The world is filled with mysterious locations. From The body-less heads of Easter Island to the Pyramids of Egypt there are still so many stories we’ve yet to fully understand. One of the most mysterious to me however & perhaps the world’s most famous prehistoric monument is the neolithic stone structure of Stonehenge in the United Kingdom.
There are many theory’s as to what Stonehenge’s purpose was, but to this day it’s secrets remain intact. A visit to Stonehenge is a must if you’re exploring the area around Windsor or Bath in the English countryside!
What We Know About Stonehenge
So what do we know about Stonehenge? Not much actually! These massive stones laid out in almost perfect concentric rings on the empty Salisbury plain still baffle researchers. Thought to be over 4,000 years old Stonehenge is one of the oldest & best preserved ancient stone monuments in the world!
Who Built Stonehenge?
We know next to nothing about who built Stonehenge or why. A popular scientific theory places the onus on the Druids, a people that inhabited Britain before the Romans arrived. However, modern archaeological techniques have been used to find that the completion of Stonehenge happened a full 1,000 years prior to the Druid’s rise to power.
There is evidence of human activity on the Stonehenge site dating back as far as 11,000 years ago. The site as we know it today however, didn’t start evolving until approximately 3100 BC at which point evidence suggests the first of the stones were placed. There’s even evidence that the project was started, dismantled and then rebuilt. If at first you don’t succeed try try and try again right?
Unfortunately, it seems as if the builders of Stonehenge had no written language. There were no records left behind for future finders to decipher, only buried & discarded tools and new age carbon dating to tell the story.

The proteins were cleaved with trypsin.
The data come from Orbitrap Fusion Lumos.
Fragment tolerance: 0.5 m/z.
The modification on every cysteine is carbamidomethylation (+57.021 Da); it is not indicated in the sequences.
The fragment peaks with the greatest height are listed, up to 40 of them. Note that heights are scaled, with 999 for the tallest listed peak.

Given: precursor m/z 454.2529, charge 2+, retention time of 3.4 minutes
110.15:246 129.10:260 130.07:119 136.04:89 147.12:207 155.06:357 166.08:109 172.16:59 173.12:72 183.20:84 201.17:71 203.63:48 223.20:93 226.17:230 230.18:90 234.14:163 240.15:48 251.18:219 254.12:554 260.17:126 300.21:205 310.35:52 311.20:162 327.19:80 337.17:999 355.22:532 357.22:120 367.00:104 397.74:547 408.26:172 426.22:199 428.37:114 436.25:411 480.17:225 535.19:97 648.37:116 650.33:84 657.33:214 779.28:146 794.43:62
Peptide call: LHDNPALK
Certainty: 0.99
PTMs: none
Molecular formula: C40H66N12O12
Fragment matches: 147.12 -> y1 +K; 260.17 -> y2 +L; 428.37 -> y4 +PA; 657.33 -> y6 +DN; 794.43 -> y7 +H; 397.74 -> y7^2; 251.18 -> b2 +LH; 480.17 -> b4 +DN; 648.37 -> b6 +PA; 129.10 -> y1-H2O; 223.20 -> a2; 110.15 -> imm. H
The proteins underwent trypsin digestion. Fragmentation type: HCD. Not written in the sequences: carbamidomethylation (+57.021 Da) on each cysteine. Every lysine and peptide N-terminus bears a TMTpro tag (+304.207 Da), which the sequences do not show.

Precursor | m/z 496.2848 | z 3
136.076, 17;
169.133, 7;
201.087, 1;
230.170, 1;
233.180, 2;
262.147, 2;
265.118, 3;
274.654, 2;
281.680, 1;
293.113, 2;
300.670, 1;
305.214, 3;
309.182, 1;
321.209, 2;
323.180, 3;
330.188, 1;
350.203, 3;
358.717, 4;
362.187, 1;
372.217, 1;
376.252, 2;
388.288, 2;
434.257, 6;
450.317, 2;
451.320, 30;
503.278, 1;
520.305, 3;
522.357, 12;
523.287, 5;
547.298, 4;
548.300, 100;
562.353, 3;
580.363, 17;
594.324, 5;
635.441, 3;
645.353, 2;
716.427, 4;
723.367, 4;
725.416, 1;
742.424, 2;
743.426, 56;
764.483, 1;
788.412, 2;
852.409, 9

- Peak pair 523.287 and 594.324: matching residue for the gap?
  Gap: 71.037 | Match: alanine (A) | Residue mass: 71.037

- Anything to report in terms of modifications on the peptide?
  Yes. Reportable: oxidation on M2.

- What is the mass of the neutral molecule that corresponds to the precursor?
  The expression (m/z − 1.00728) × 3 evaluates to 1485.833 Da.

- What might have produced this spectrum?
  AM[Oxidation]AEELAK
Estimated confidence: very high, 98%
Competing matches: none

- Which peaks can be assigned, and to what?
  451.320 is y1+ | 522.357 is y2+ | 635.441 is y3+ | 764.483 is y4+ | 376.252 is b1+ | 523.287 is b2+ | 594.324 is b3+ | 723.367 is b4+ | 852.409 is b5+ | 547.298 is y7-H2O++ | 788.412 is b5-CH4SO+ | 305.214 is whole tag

Why Was Stonehenge Built?
Stonehenge’s purpose can still only be guessed at. Clearly, by the scale of the work required to build the monument, it was of quite some importance to the ancient people. But what was it? Was Stonehenge a temple or tribute to their gods? A portal to another dimension? A calling card left by an alien species? The theories are endless and with little hard evidence it’s easy to make a case for any of them.
One common and down to earth belief is that Stonehenge was built to act as a giant sort of astrological calendar. Its alignment northeast & southwest would make sense if built to the solstice and equinox points. Looking closer at their theory, scientists discovered that on a mid-summer morning the sun would rise near the heel stone and fall directly into the center of the monument. One of the only alignments to do so!
Unlikely that such an alignment was happenstance or accidental scientists set their sights 180° and found that at exactly the moment of the winter solstice the sunset happened between the largest of the sandstone pillars in the monument. Is this explanation too simple? Some will argue so, but in my mind it makes sense until you consider what it took to build this mega structure.
HOW Was Stonehenge Built?
New information from archeologists in the field seems to help us debunk the ideas of aliens or magic. The experts agree, Stonehenge was an arduous task performed by hundreds if not thousands of hands. It’s mind-blowing to consider how these 25+ ton sandstone rocks were transported here from a quarry nearly 30km away. Let alone how they were heaved, hoisted and set in the positions where we find them now!